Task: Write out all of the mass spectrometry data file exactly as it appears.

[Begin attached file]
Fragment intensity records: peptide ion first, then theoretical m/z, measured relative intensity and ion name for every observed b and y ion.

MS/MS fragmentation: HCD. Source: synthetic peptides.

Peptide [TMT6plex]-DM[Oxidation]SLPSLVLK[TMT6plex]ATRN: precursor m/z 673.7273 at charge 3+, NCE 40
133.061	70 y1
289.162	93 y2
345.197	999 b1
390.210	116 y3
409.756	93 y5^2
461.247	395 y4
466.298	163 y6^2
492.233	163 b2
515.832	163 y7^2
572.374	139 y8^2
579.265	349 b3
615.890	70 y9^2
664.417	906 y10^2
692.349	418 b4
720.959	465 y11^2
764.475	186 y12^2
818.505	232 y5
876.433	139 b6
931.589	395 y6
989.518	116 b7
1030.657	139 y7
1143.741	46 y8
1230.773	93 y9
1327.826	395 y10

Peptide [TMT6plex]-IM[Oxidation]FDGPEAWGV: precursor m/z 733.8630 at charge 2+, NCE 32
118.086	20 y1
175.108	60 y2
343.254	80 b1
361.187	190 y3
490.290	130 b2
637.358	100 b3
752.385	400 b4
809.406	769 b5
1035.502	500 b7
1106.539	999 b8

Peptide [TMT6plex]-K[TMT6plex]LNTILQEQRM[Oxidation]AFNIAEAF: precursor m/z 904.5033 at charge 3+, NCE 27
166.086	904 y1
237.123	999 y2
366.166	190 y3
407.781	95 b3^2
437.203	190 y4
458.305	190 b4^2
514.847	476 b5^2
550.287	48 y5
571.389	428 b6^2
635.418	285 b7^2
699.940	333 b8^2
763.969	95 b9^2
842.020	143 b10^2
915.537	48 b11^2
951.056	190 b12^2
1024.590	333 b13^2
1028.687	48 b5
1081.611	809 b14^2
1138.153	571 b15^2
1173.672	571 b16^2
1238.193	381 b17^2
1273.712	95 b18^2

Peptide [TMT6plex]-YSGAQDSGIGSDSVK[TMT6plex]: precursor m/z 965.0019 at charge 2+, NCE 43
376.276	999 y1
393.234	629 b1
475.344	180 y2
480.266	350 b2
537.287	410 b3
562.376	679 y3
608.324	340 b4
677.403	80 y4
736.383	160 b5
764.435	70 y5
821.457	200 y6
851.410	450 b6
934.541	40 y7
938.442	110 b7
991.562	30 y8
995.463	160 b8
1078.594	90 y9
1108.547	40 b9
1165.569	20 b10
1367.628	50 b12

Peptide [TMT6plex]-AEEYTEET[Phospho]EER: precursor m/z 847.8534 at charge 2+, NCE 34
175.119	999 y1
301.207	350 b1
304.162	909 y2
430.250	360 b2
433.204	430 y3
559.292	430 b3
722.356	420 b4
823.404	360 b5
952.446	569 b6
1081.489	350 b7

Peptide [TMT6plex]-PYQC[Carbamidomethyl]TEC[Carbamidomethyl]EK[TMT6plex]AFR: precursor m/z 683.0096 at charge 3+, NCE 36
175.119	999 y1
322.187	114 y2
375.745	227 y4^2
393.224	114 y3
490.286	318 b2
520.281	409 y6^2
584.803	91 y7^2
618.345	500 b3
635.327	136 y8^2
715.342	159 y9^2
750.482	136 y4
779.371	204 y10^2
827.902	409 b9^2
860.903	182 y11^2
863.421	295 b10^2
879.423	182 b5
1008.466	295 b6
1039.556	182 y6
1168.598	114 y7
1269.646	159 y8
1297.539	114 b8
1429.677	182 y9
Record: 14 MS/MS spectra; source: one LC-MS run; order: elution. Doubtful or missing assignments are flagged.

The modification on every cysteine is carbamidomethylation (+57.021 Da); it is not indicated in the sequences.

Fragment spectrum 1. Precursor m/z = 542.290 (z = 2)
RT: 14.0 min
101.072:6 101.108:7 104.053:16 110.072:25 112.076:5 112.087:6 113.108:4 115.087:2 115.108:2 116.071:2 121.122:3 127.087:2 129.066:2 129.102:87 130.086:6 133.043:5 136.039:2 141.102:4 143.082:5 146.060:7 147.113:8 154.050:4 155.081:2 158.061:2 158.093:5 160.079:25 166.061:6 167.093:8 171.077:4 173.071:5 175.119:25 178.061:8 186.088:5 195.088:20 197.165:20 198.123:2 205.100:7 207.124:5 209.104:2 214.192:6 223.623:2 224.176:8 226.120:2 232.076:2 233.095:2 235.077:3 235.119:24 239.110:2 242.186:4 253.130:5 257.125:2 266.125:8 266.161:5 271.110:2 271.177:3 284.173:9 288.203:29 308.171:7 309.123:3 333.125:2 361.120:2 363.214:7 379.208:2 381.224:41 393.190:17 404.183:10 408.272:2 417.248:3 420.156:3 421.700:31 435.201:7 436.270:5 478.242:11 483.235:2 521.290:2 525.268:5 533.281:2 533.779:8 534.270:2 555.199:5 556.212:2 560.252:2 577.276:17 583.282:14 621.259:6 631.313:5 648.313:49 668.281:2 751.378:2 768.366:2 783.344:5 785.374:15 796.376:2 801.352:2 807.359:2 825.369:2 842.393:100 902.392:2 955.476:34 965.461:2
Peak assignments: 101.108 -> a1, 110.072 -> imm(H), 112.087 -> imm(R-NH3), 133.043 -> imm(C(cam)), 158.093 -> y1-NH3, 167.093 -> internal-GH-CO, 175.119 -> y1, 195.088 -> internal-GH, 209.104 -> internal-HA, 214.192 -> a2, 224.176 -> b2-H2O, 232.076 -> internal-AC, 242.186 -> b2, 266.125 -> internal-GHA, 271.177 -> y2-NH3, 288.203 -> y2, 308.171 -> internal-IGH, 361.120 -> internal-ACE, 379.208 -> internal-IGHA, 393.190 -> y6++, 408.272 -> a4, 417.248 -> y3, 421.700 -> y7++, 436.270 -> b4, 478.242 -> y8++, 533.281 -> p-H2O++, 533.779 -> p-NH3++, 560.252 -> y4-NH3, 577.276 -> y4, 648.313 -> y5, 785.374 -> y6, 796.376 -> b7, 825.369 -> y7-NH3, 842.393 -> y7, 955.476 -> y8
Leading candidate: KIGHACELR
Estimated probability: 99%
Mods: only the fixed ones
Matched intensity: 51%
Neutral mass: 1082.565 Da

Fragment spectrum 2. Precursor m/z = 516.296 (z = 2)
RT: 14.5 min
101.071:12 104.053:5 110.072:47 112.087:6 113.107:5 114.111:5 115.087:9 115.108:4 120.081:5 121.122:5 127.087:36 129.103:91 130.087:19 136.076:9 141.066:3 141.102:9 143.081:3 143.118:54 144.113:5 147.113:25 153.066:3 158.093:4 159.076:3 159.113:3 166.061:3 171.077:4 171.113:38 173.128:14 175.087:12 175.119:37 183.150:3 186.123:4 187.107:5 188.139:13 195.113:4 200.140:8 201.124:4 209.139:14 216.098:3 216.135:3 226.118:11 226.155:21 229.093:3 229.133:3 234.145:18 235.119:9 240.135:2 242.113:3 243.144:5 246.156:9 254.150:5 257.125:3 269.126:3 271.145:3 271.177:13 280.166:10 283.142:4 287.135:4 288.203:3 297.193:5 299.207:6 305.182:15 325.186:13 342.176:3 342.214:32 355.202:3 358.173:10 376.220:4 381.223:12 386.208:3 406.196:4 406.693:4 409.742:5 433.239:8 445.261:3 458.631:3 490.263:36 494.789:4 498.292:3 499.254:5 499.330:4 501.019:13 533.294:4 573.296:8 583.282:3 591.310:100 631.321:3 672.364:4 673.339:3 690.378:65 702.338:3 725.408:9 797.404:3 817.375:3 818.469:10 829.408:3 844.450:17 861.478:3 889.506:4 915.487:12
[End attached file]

Fragment intensity records: peptide ion first, then theoretical m/z, measured relative intensity and ion name for every observed b and y ion.

MS/MS fragmentation: HCD. Source: synthetic peptides.

Peptide [TMT6plex]-DM[Oxidation]SLPSLVLK[TMT6plex]ATRN: precursor m/z 673.7273 at charge 3+, NCE 40
133.061	70 y1
289.162	93 y2
345.197	999 b1
390.210	116 y3
409.756	93 y5^2
461.247	395 y4
466.298	163 y6^2
492.233	163 b2
515.832	163 y7^2
572.374	139 y8^2
579.265	349 b3
615.890	70 y9^2
664.417	906 y10^2
692.349	418 b4
720.959	465 y11^2
764.475	186 y12^2
818.505	232 y5
876.433	139 b6
931.589	395 y6
989.518	116 b7
1030.657	139 y7
1143.741	46 y8
1230.773	93 y9
1327.826	395 y10

Peptide [TMT6plex]-IM[Oxidation]FDGPEAWGV: precursor m/z 733.8630 at charge 2+, NCE 32
118.086	20 y1
175.108	60 y2
343.254	80 b1
361.187	190 y3
490.290	130 b2
637.358	100 b3
752.385	400 b4
809.406	769 b5
1035.502	500 b7
1106.539	999 b8

Peptide [TMT6plex]-K[TMT6plex]LNTILQEQRM[Oxidation]AFNIAEAF: precursor m/z 904.5033 at charge 3+, NCE 27
166.086	904 y1
237.123	999 y2
366.166	190 y3
407.781	95 b3^2
437.203	190 y4
458.305	190 b4^2
514.847	476 b5^2
550.287	48 y5
571.389	428 b6^2
635.418	285 b7^2
699.940	333 b8^2
763.969	95 b9^2
842.020	143 b10^2
915.537	48 b11^2
951.056	190 b12^2
1024.590	333 b13^2
1028.687	48 b5
1081.611	809 b14^2
1138.153	571 b15^2
1173.672	571 b16^2
1238.193	381 b17^2
1273.712	95 b18^2

Peptide [TMT6plex]-YSGAQDSGIGSDSVK[TMT6plex]: precursor m/z 965.0019 at charge 2+, NCE 43
376.276	999 y1
393.234	629 b1
475.344	180 y2
480.266	350 b2
537.287	410 b3
562.376	679 y3
608.324	340 b4
677.403	80 y4
736.383	160 b5
764.435	70 y5
821.457	200 y6
851.410	450 b6
934.541	40 y7
938.442	110 b7
991.562	30 y8
995.463	160 b8
1078.594	90 y9
1108.547	40 b9
1165.569	20 b10
1367.628	50 b12

Peptide [TMT6plex]-AEEYTEET[Phospho]EER: precursor m/z 847.8534 at charge 2+, NCE 34
175.119	999 y1
301.207	350 b1
304.162	909 y2
430.250	360 b2
433.204	430 y3
559.292	430 b3
722.356	420 b4
823.404	360 b5
952.446	569 b6
1081.489	350 b7

Peptide [TMT6plex]-PYQC[Carbamidomethyl]TEC[Carbamidomethyl]EK[TMT6plex]AFR: precursor m/z 683.0096 at charge 3+, NCE 36
175.119	999 y1
322.187	114 y2
375.745	227 y4^2
393.224	114 y3
490.286	318 b2
520.281	409 y6^2
584.803	91 y7^2
618.345	500 b3
635.327	136 y8^2
715.342	159 y9^2
750.482	136 y4
779.371	204 y10^2
827.902	409 b9^2
860.903	182 y11^2
863.421	295 b10^2
879.423	182 b5
1008.466	295 b6
1039.556	182 y6
1168.598	114 y7
1269.646	159 y8
1297.539	114 b8
1429.677	182 y9
Record: 14 MS/MS spectra; source: one LC-MS run; order: elution. Doubtful or missing assignments are flagged.

The modification on every cysteine is carbamidomethylation (+57.021 Da); it is not indicated in the sequences.

Fragment spectrum 1. Precursor m/z = 542.290 (z = 2)
RT: 14.0 min
101.072:6 101.108:7 104.053:16 110.072:25 112.076:5 112.087:6 113.108:4 115.087:2 115.108:2 116.071:2 121.122:3 127.087:2 129.066:2 129.102:87 130.086:6 133.043:5 136.039:2 141.102:4 143.082:5 146.060:7 147.113:8 154.050:4 155.081:2 158.061:2 158.093:5 160.079:25 166.061:6 167.093:8 171.077:4 173.071:5 175.119:25 178.061:8 186.088:5 195.088:20 197.165:20 198.123:2 205.100:7 207.124:5 209.104:2 214.192:6 223.623:2 224.176:8 226.120:2 232.076:2 233.095:2 235.077:3 235.119:24 239.110:2 242.186:4 253.130:5 257.125:2 266.125:8 266.161:5 271.110:2 271.177:3 284.173:9 288.203:29 308.171:7 309.123:3 333.125:2 361.120:2 363.214:7 379.208:2 381.224:41 393.190:17 404.183:10 408.272:2 417.248:3 420.156:3 421.700:31 435.201:7 436.270:5 478.242:11 483.235:2 521.290:2 525.268:5 533.281:2 533.779:8 534.270:2 555.199:5 556.212:2 560.252:2 577.276:17 583.282:14 621.259:6 631.313:5 648.313:49 668.281:2 751.378:2 768.366:2 783.344:5 785.374:15 796.376:2 801.352:2 807.359:2 825.369:2 842.393:100 902.392:2 955.476:34 965.461:2
Peak assignments: 101.108 -> a1, 110.072 -> imm(H), 112.087 -> imm(R-NH3), 133.043 -> imm(C(cam)), 158.093 -> y1-NH3, 167.093 -> internal-GH-CO, 175.119 -> y1, 195.088 -> internal-GH, 209.104 -> internal-HA, 214.192 -> a2, 224.176 -> b2-H2O, 232.076 -> internal-AC, 242.186 -> b2, 266.125 -> internal-GHA, 271.177 -> y2-NH3, 288.203 -> y2, 308.171 -> internal-IGH, 361.120 -> internal-ACE, 379.208 -> internal-IGHA, 393.190 -> y6++, 408.272 -> a4, 417.248 -> y3, 421.700 -> y7++, 436.270 -> b4, 478.242 -> y8++, 533.281 -> p-H2O++, 533.779 -> p-NH3++, 560.252 -> y4-NH3, 577.276 -> y4, 648.313 -> y5, 785.374 -> y6, 796.376 -> b7, 825.369 -> y7-NH3, 842.393 -> y7, 955.476 -> y8
Leading candidate: KIGHACELR
Estimated probability: 99%
Mods: only the fixed ones
Matched intensity: 51%
Neutral mass: 1082.565 Da

Fragment spectrum 2. Precursor m/z = 516.296 (z = 2)
RT: 14.5 min
101.071:12 104.053:5 110.072:47 112.087:6 113.107:5 114.111:5 115.087:9 115.108:4 120.081:5 121.122:5 127.087:36 129.103:91 130.087:19 136.076:9 141.066:3 141.102:9 143.081:3 143.118:54 144.113:5 147.113:25 153.066:3 158.093:4 159.076:3 159.113:3 166.061:3 171.077:4 171.113:38 173.128:14 175.087:12 175.119:37 183.150:3 186.123:4 187.107:5 188.139:13 195.113:4 200.140:8 201.124:4 209.139:14 216.098:3 216.135:3 226.118:11 226.155:21 229.093:3 229.133:3 234.145:18 235.119:9 240.135:2 242.113:3 243.144:5 246.156:9 254.150:5 257.125:3 269.126:3 271.145:3 271.177:13 280.166:10 283.142:4 287.135:4 288.203:3 297.193:5 299.207:6 305.182:15 325.186:13 342.176:3 342.214:32 355.202:3 358.173:10 376.220:4 381.223:12 386.208:3 406.196:4 406.693:4 409.742:5 433.239:8 445.261:3 458.631:3 490.263:36 494.789:4 498.292:3 499.254:5 499.330:4 501.019:13 533.294:4 573.296:8 583.282:3 591.310:100 631.321:3 672.364:4 673.339:3 690.378:65 702.338:3 725.408:9 797.404:3 817.375:3 818.469:10 829.408:3 844.450:17 861.478:3 889.506:4 915.487:12